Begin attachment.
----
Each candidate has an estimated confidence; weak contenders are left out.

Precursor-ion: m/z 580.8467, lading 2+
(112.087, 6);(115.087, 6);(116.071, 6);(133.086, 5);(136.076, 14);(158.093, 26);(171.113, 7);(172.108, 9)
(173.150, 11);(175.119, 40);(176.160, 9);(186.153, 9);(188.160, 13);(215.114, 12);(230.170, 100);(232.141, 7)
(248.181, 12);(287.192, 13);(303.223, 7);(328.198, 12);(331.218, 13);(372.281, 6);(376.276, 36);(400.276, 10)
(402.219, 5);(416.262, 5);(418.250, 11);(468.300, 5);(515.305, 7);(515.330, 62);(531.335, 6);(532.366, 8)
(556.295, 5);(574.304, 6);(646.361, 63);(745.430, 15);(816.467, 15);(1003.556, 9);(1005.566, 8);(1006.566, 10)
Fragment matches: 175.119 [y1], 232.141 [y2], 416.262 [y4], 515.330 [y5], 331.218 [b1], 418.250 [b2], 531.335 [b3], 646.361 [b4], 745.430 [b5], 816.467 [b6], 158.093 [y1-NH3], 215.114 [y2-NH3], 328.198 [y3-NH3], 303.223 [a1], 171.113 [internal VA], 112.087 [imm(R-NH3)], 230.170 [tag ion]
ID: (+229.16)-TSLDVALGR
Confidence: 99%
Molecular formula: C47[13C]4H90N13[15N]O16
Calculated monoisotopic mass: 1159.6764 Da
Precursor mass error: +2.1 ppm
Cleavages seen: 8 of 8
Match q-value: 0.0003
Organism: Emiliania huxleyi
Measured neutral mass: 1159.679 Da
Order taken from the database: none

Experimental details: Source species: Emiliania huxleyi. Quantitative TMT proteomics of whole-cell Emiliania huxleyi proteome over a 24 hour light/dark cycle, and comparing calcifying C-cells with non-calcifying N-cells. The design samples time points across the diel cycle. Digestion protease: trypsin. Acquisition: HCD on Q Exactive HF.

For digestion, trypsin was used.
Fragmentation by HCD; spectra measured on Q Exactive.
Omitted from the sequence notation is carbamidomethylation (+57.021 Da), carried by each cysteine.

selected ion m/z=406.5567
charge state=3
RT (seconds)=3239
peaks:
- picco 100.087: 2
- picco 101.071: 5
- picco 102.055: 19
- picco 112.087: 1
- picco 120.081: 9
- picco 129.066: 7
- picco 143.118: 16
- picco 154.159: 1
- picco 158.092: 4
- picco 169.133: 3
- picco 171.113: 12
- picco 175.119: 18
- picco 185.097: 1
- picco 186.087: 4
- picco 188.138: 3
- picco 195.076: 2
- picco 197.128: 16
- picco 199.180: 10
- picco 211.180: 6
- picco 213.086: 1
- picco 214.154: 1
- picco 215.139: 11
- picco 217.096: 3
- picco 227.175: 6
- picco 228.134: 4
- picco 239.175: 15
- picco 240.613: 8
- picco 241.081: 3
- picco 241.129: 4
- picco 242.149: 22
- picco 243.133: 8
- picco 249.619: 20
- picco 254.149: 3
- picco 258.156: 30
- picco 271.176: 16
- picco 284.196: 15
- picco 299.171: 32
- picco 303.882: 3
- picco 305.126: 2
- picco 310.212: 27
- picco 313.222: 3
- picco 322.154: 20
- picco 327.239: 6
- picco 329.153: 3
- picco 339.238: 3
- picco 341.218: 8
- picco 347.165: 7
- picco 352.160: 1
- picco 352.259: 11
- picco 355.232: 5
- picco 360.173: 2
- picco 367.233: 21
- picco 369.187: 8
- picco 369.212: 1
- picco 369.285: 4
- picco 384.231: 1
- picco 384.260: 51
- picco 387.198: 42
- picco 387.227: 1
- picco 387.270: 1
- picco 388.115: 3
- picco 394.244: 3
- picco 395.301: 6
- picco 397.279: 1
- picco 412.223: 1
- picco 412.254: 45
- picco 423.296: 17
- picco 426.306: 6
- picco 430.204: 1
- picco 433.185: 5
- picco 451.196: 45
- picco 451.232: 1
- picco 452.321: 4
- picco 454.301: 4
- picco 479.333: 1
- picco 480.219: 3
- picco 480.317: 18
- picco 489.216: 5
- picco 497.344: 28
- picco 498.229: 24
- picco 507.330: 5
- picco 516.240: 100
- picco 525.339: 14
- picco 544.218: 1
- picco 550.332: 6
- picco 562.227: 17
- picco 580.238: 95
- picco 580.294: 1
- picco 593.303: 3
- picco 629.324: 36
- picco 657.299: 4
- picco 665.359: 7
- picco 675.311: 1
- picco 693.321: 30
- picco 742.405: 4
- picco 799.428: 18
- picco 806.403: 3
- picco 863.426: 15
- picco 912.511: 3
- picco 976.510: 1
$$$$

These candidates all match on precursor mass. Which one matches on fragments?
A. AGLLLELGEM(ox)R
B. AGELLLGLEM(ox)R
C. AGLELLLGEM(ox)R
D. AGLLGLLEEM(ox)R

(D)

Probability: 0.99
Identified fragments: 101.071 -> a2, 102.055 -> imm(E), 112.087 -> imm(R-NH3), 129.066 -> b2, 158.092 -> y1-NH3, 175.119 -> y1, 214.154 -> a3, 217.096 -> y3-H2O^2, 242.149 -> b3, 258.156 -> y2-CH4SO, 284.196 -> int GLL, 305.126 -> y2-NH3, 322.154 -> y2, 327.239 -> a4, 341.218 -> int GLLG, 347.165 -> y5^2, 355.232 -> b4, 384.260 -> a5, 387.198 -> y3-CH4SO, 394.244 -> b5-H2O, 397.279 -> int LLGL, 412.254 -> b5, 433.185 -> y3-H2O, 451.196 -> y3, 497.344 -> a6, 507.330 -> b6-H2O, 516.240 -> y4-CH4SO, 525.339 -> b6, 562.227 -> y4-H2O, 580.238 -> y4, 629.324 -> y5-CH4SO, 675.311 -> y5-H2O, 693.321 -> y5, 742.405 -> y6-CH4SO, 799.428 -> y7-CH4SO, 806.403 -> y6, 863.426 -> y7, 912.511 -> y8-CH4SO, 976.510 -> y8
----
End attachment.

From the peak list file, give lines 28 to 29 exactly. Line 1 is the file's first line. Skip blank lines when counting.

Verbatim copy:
- picco 101.071: 5
- picco 102.055: 19